Finally I decided to tell it through the characters themselves, in short chapters, going back and forth, getting to know their lives, their aims, their passions. It was like extracting a diamond and then polishing it. That way, each character is one facet of the diamond. You can look at this diamond as a whole, and you can fall into one of its facets like Narcissus into his own reflection.

BL: You have a few tales of intense border crossings in your novel. Simultaneously, these characters extend their lives beyond cultural norms or personal borders in their romantic relationships, sexual encounters, or simply who they decide to trust and why. What do boundaries mean to you and what was your goal?

MS: Only eighty years ago, my grandfather, whose name I bear, Moshe Sakal, could go from Damascus, his hometown, to visit a lover in Jaffa, Palestine—be that lover Jewish, Muslim, or Christian—then do some business in Baghdad, Iraq, then visit a friend in Tehran, Iran. Today it’s impossible even to think about this kind of experience, which is why my goal was to recreate this Middle East of the 1940’s, to afford this possibility in a tale, and by doing this to let my characters be inspired by the past and by the courage of people living in the present, to cross boundaries themselves, beyond cultural norms or personal borders in their romantic relationships, [or] sexual encounters.

By recreating the past, I do not mean going back in a sentimental nostalgic way, but by rebellion and opposition to a world in which we see more and more borders, and walls.

BL: Every character in possession of the diamond wants to protect it, and their reasons are rarely monetary. In fact, the diamond has deep sentimental/familial value and that is why they are so protective of it, so often willing to put themselves in danger because of it. Why did you choose it as a symbol?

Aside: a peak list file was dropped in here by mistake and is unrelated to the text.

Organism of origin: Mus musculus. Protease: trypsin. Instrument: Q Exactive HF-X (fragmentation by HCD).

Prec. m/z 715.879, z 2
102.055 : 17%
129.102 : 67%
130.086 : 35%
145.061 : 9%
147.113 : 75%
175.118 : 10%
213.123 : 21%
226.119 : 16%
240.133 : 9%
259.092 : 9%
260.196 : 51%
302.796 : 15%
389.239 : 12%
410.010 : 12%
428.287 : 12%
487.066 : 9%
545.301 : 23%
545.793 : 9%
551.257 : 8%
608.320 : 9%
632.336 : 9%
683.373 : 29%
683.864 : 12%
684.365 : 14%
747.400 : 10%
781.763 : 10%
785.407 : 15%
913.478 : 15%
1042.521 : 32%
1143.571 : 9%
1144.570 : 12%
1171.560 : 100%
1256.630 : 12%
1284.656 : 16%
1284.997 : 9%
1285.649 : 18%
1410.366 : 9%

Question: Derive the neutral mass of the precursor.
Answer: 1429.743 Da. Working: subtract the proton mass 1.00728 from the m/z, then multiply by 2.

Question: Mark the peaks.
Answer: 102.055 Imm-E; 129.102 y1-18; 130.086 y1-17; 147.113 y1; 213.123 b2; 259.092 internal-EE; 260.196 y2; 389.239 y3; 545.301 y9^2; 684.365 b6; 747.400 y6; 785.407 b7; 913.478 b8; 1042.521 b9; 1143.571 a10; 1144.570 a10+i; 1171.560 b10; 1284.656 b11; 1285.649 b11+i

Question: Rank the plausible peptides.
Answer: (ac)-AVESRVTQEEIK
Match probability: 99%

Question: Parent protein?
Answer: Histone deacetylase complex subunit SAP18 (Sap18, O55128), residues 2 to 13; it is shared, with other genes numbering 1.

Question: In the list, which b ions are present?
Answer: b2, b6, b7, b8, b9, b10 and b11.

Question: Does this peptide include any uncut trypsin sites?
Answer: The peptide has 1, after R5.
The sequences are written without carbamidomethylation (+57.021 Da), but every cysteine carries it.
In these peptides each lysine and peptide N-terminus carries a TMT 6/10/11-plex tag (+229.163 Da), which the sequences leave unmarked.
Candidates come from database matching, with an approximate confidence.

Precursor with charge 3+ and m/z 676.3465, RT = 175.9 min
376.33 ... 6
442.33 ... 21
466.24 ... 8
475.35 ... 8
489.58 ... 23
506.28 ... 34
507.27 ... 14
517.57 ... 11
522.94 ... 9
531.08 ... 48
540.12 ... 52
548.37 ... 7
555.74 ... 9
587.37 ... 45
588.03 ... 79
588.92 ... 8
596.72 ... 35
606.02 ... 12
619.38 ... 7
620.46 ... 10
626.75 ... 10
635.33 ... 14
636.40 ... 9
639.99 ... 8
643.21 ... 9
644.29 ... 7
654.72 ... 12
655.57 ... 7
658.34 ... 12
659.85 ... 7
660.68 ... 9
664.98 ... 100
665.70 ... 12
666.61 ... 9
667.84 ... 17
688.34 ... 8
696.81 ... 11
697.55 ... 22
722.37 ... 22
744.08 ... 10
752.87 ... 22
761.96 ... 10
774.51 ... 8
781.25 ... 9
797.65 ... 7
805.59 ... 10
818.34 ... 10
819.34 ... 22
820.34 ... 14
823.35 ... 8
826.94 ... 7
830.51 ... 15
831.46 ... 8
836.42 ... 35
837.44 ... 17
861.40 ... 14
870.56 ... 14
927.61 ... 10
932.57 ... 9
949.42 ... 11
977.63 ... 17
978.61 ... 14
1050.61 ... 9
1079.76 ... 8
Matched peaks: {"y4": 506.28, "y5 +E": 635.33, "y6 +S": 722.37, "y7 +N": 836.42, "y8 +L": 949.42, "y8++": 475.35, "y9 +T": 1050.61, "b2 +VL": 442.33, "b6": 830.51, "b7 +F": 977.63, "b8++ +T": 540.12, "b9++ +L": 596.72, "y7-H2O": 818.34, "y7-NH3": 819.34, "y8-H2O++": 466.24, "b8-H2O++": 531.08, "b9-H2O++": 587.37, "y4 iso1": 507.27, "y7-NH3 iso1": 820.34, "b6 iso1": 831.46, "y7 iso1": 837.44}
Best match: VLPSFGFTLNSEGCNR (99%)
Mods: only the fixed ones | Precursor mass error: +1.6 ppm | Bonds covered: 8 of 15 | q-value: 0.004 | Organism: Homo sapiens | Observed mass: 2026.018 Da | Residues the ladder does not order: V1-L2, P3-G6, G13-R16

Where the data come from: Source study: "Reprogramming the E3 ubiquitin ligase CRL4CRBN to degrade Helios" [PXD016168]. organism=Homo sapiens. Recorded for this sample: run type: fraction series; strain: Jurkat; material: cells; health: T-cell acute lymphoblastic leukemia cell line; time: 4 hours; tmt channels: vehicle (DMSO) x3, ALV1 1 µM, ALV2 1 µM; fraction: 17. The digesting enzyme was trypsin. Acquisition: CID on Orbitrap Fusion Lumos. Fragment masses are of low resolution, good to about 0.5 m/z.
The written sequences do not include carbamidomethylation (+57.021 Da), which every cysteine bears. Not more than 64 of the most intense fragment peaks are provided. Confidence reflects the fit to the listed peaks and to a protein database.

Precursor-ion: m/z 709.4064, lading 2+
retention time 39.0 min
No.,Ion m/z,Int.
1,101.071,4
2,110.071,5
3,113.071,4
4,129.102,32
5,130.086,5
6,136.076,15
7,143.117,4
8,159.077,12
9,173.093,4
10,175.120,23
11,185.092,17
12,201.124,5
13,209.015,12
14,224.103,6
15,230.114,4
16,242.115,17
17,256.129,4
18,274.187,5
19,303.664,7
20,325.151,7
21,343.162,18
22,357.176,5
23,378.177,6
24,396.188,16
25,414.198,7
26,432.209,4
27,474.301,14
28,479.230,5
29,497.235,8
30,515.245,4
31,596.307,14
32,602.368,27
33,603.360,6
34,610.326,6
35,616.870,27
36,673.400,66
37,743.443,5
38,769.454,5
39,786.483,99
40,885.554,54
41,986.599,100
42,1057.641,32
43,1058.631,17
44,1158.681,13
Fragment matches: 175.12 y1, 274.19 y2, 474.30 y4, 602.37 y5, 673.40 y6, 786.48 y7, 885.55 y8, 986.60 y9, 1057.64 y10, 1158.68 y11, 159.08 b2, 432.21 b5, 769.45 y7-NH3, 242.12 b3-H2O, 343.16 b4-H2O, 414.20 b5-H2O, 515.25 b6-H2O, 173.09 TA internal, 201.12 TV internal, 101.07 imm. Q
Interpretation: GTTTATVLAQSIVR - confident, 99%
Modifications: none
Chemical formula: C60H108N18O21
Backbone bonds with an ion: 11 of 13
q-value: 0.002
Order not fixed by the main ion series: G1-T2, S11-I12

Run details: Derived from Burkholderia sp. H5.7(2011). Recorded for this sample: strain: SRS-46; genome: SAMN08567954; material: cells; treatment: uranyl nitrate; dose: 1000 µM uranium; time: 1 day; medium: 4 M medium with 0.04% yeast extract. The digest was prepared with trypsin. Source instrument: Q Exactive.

MS: On the back cover of the Israeli edition of my novel, it says in the first sentence that in the center of this work, lays a blue diamond. But I rather tend to agree with your latter statement. While reading the incredible stories about famous diamonds, I came across the Hope diamond, which, at some point, was in the hands of Turkish Sultan Abdul Hamid II. The sultan got rid of what he believed to be a cursed diamond (we can’t really blame him—this diamond was previously possessed by Queen Marie Antoinette, and others who ended up pretty badly…). In my story, he gives a piece of this diamond to a Jewish beautiful singer, Gracia, the great aunt of the jeweler.

My characters hold on to the blue diamond, but never to its monetary value, neither to its historical value: they gather around it as a family symbol, obsessively, sometimes destructively, driven by its story. We can therefore say that the story is stronger than the stone. Each character chooses whether to believe or not that the diamond is cursed. According to this choice, we can tell who this person really is, as if the diamond reveals this person’s inner world in the most, I would say, clear way. Then, this specific person acts according to the belief or disbelief. Even when someone like Leila—Farid’s Palestinian grandmother—chooses not to believe the curse, still for decades on end she never dares getting rid of the blue diamond. That is to say—stories can save lives, that we already know, but stories are in a way stronger than life itself.